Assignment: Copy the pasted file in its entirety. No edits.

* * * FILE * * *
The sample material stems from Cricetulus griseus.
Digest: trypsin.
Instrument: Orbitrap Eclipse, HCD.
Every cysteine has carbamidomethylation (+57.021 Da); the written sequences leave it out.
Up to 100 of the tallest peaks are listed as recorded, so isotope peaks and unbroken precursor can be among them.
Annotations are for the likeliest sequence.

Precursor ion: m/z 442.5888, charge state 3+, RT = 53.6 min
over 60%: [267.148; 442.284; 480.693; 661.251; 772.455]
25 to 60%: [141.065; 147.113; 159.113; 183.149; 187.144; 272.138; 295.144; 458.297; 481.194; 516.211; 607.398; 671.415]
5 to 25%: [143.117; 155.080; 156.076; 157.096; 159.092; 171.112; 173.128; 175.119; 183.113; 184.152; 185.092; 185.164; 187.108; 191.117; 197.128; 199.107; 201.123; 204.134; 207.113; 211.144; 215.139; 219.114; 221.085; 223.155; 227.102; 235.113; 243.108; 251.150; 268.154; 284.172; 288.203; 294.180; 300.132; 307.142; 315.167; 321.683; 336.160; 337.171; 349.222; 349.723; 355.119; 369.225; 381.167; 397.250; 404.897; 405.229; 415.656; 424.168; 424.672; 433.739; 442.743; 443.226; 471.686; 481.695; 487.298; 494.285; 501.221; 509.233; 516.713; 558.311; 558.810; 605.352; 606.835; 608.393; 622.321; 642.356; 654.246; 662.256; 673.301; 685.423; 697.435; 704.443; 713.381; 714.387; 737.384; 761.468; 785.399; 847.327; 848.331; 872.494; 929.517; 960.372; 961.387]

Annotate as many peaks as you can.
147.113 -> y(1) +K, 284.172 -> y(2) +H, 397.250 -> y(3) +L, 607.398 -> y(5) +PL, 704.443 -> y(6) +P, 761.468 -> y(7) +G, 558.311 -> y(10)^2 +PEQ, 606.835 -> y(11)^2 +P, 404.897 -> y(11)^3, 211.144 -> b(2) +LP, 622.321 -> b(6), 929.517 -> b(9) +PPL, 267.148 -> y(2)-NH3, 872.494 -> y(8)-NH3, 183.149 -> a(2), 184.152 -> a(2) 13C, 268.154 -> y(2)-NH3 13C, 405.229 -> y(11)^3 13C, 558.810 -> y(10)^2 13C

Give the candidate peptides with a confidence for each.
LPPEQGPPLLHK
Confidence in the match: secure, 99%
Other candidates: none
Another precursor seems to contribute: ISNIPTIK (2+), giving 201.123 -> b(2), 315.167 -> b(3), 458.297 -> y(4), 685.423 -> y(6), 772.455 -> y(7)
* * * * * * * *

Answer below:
The sample material stems from Cricetulus griseus.
Digest: trypsin.
Instrument: Orbitrap Eclipse, HCD.
Every cysteine has carbamidomethylation (+57.021 Da); the written sequences leave it out.
Up to 100 of the tallest peaks are listed as recorded, so isotope peaks and unbroken precursor can be among them.
Annotations are for the likeliest sequence.

Precursor ion: m/z 442.5888, charge state 3+, RT = 53.6 min
over 60%: [267.148; 442.284; 480.693; 661.251; 772.455]
25 to 60%: [141.065; 147.113; 159.113; 183.149; 187.144; 272.138; 295.144; 458.297; 481.194; 516.211; 607.398; 671.415]
5 to 25%: [143.117; 155.080; 156.076; 157.096; 159.092; 171.112; 173.128; 175.119; 183.113; 184.152; 185.092; 185.164; 187.108; 191.117; 197.128; 199.107; 201.123; 204.134; 207.113; 211.144; 215.139; 219.114; 221.085; 223.155; 227.102; 235.113; 243.108; 251.150; 268.154; 284.172; 288.203; 294.180; 300.132; 307.142; 315.167; 321.683; 336.160; 337.171; 349.222; 349.723; 355.119; 369.225; 381.167; 397.250; 404.897; 405.229; 415.656; 424.168; 424.672; 433.739; 442.743; 443.226; 471.686; 481.695; 487.298; 494.285; 501.221; 509.233; 516.713; 558.311; 558.810; 605.352; 606.835; 608.393; 622.321; 642.356; 654.246; 662.256; 673.301; 685.423; 697.435; 704.443; 713.381; 714.387; 737.384; 761.468; 785.399; 847.327; 848.331; 872.494; 929.517; 960.372; 961.387]

Annotate as many peaks as you can.
147.113 -> y(1) +K, 284.172 -> y(2) +H, 397.250 -> y(3) +L, 607.398 -> y(5) +PL, 704.443 -> y(6) +P, 761.468 -> y(7) +G, 558.311 -> y(10)^2 +PEQ, 606.835 -> y(11)^2 +P, 404.897 -> y(11)^3, 211.144 -> b(2) +LP, 622.321 -> b(6), 929.517 -> b(9) +PPL, 267.148 -> y(2)-NH3, 872.494 -> y(8)-NH3, 183.149 -> a(2), 184.152 -> a(2) 13C, 268.154 -> y(2)-NH3 13C, 405.229 -> y(11)^3 13C, 558.810 -> y(10)^2 13C

Give the candidate peptides with a confidence for each.
LPPEQGPPLLHK
Confidence in the match: secure, 99%
Other candidates: none
Another precursor seems to contribute: ISNIPTIK (2+), giving 201.123 -> b(2), 315.167 -> b(3), 458.297 -> y(4), 685.423 -> y(6), 772.455 -> y(7)